THE FIFA World Cup is in full swing when we talk and Weaving admits to taking a passing interest in the deeds of the African champions, Nigeria. He was born in the then Nigeria Protectorate in 1960 to English parents. The family moved between England, Australia and South Africa when he was young before settling in Australia when he was 16. He completed his schooling in Sydney and graduated from the National Institute of Dramatic Art in 1981.
That background came in useful for the performance that first brought Weaving to local attention, in a role that most Australians would consider far more villainous than Macbeth: the English cricket captain Douglas Jardine in the 1984 television series Bodyline.
He continued to build a name in TV in the 80s, in series such as The Dirtwater Dynasty and Bangkok Hilton, before his breakthrough film role as a blind photographer in Jocelyn Moorehouse’s Proof in 1991. Weaving was named best actor at the Australian Film Institute Awards, with Russell Crowe picking up the supporting actor award for the same film.
Weaving’s international breakthrough came three years later when he squeezed into a frock for Stephan Elliott’s The Adventures of Priscilla, Queen of the Desert. In 1999 he glided into the blockbuster club as Agent Smith in The Matrix, a role he reprised in two sequels.
He was Elven master Elrond in Peter Jackson’s three Lord of the Rings and two Hobbit films, the second and said to be last of which, The Battle of the Five Armies, is due for release later this year. He’s also had a recurring role in the Transformer films, played supervillain Red Skull in a Captain America movie and the anarchist V in the graphic novel adaptation V for Vendetta.
At the same time he continued to make small, interesting Australian films: The Interview, Little Fish, Last Ride and, last year, Ivan Sven’s Mystery Road and the Robert Connolly-curated The Turning, an ambitious adaptation of Tim Winton’s 2005 short-story collection, with each of the book’s 12 tales in the hands of a different director. Weaving’s turn was in The Commission, the directorial debut of his friend (and fellow Sydney Swans supporter) David Wenham.
“It was fantastic to work on Daisy’s first thing as a director,’’ he says. “I loved doing it and I think it was an accomplishment on the part of Robert to bring all those people together, even if it was a difficult ask for some people to sit and watch the whole thing.’’
So far this year he has completed three modest-budget Australian films: the drug smuggling drama The Mule and the yet-to-be-released Healing, set in a prison, and Strangerland, centred on the disappearance of two teenagers in the bush. He has also done a lot of theatre in the past few years, most of it for the Cate Blanchett-Andrew Upton run STC: Uncle Vanya, Dangerous Liaisons, Waiting for Godot and now Macbeth.
“I’ve done more theatre in the past four years than I have done since I left drama school,’’ he notes. “It just sort of evolved that way, the relationship with Cate and Andrew just meant one thing led to another.’’
Of his experience in blockbuster franchise films such as The Matrix, he says: “You try something out, you think, ‘I haven’t done one so let’s go see what it’s like.’ But I’ve had enough of that stuff. It just doesn’t do it for me.’’
Television, however, is a different matter. For someone who got his start on the small screen, Weaving has done surprisingly little of it since. It’s even more surprising these days, when television is the place everyone wants to be. Indeed there’s a Shakespearean sense to the best long-form TV dramas: think of Game of Thrones as Macbeth with dragons, or Kevin Spacey (who was a mean Richard III) channelling the ruthless regent in House of Cards.
Weaving says he’s been so immersed in preparing for Macbeth that he’s not up to date with the hit TV shows, though adds he’s “a bit of a Mad Men freak’’.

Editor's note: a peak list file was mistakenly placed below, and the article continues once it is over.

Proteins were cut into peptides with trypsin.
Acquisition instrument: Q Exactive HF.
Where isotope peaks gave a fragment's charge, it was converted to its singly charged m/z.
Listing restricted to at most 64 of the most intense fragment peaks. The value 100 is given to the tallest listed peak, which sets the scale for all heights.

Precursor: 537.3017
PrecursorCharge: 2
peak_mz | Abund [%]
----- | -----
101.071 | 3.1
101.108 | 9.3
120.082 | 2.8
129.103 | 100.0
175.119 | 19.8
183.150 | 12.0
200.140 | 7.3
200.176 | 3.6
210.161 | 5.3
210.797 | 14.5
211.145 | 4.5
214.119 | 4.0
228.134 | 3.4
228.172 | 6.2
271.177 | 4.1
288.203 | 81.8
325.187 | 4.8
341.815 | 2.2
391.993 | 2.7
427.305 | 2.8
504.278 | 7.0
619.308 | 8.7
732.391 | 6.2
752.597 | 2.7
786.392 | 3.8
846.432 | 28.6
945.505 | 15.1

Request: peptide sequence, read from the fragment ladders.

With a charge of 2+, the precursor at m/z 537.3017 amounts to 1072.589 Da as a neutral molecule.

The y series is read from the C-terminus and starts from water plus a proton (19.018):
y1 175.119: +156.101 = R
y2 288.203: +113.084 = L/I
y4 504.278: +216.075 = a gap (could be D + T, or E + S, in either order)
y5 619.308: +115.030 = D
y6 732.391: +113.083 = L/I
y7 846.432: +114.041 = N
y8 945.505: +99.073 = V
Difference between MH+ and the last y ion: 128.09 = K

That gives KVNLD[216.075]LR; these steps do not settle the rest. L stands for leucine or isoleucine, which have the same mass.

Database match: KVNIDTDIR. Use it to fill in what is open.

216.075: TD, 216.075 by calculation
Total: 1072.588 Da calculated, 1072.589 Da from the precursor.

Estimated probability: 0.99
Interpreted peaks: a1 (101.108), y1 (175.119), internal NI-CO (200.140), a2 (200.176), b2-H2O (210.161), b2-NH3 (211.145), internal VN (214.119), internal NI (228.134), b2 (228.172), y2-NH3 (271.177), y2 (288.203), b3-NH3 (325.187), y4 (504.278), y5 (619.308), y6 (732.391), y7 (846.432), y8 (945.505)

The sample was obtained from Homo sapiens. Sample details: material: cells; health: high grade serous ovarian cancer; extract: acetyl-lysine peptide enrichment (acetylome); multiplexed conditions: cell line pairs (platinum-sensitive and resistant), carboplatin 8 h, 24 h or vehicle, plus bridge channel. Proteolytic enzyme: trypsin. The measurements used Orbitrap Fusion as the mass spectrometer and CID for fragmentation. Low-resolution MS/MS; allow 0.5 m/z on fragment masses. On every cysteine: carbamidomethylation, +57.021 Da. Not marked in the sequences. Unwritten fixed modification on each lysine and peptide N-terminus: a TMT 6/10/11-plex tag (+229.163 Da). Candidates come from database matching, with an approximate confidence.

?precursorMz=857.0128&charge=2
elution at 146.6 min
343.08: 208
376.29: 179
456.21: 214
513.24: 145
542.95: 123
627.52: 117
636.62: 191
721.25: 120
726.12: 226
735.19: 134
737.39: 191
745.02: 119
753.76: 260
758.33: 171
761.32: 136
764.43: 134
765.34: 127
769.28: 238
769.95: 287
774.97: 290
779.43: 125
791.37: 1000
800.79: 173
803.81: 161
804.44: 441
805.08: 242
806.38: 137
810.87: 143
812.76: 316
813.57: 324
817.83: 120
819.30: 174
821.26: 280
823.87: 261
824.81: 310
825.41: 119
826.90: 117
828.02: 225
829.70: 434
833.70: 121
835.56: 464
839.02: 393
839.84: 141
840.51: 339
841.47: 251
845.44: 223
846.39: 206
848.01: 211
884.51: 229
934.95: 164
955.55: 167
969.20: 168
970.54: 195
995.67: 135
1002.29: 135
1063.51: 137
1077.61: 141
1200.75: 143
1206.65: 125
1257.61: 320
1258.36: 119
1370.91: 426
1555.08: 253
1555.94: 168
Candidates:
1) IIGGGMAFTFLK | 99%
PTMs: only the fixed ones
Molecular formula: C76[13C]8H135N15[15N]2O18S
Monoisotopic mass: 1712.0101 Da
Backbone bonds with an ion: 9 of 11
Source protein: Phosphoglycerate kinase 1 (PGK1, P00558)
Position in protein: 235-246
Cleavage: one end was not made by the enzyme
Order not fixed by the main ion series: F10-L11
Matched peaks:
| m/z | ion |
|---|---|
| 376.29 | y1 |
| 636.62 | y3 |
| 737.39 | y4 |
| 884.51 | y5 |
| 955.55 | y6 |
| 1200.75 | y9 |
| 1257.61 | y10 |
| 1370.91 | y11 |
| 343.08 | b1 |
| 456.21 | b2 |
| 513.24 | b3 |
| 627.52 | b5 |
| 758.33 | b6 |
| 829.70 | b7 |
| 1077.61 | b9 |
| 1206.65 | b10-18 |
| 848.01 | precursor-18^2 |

“I would love to do something, if there was a terrific idea for an extended series,’’ he continues. “To be able to explore a character over an extended period of time, that would be the appeal, to just keep on illuminating that character each week — that would be an interesting thing for me as an actor.’’
ONE of the mysteries of Macbeth the man is why he lets his wife shame him into committing a regicide he knows is a low act and sure to be unpopular. He should “against his murderer shut the door, not bear the knife myself’’; decent Duncan’s “virtues will plead like angels, trumpet-tongued, against the deep damnation of his taking-off’’.
Weaving has an interesting take on this. He’s been thinking a lot about the pivotal “screw your courage to the sticking place’’ scene where Lady Macbeth tells her husband he will be less than a man if he doesn’t go through with it. She recalls having had a child suckle on her breast and says she would have — “while it was smiling in my face’’ — dashed out its brains “had I so sworn as you have done to do this’’.
“I think their relationship is so strong; in many ways they only seem to have each other. Maybe she’s the only person in the world who knows his real self,’’ Weaving says.
“But what specifically is it in that particular scene, when she goads him about his manhood? I think it has something to do with her mention of the fact she has had a child.
“Whose child is it? Is it theirs? What happened to it? Was there a terrible loss of a child, something that made them cling to each other more?
“There’s a conflict in him that he’s aware of but doesn’t want to see — and she shines a light on it.’’
Part of Macbeth’s tragedy is that he has no heir. At his first meeting with the three weird sisters he is told that while he will be king, it is Banquo who will be the father of kings.
This is another aspect of Macbeth’s life — like the murdering — that Weaving will have to imagine himself into. He and his long-term partner Katrina Greenwood have two grown children, Harry and Holly. Harry, 24, graduated from NIDA in 2012 and, as Harry Greenwood, is starting to make his way in theatre and film. He was excellent as computer geek Zac in the just concluded ABC TV drama Old School, starring Sam Neill and Bryan Brown.
Weaving is delighted to hear this praise for his son’s work — but confesses he’s yet to see all the Old School episodes he is in. “As soon as I am out of Macbethville I will catch up with them,’’ he promises.
Macbeth is at the Sydney Theatre Company from July 21 to September 27.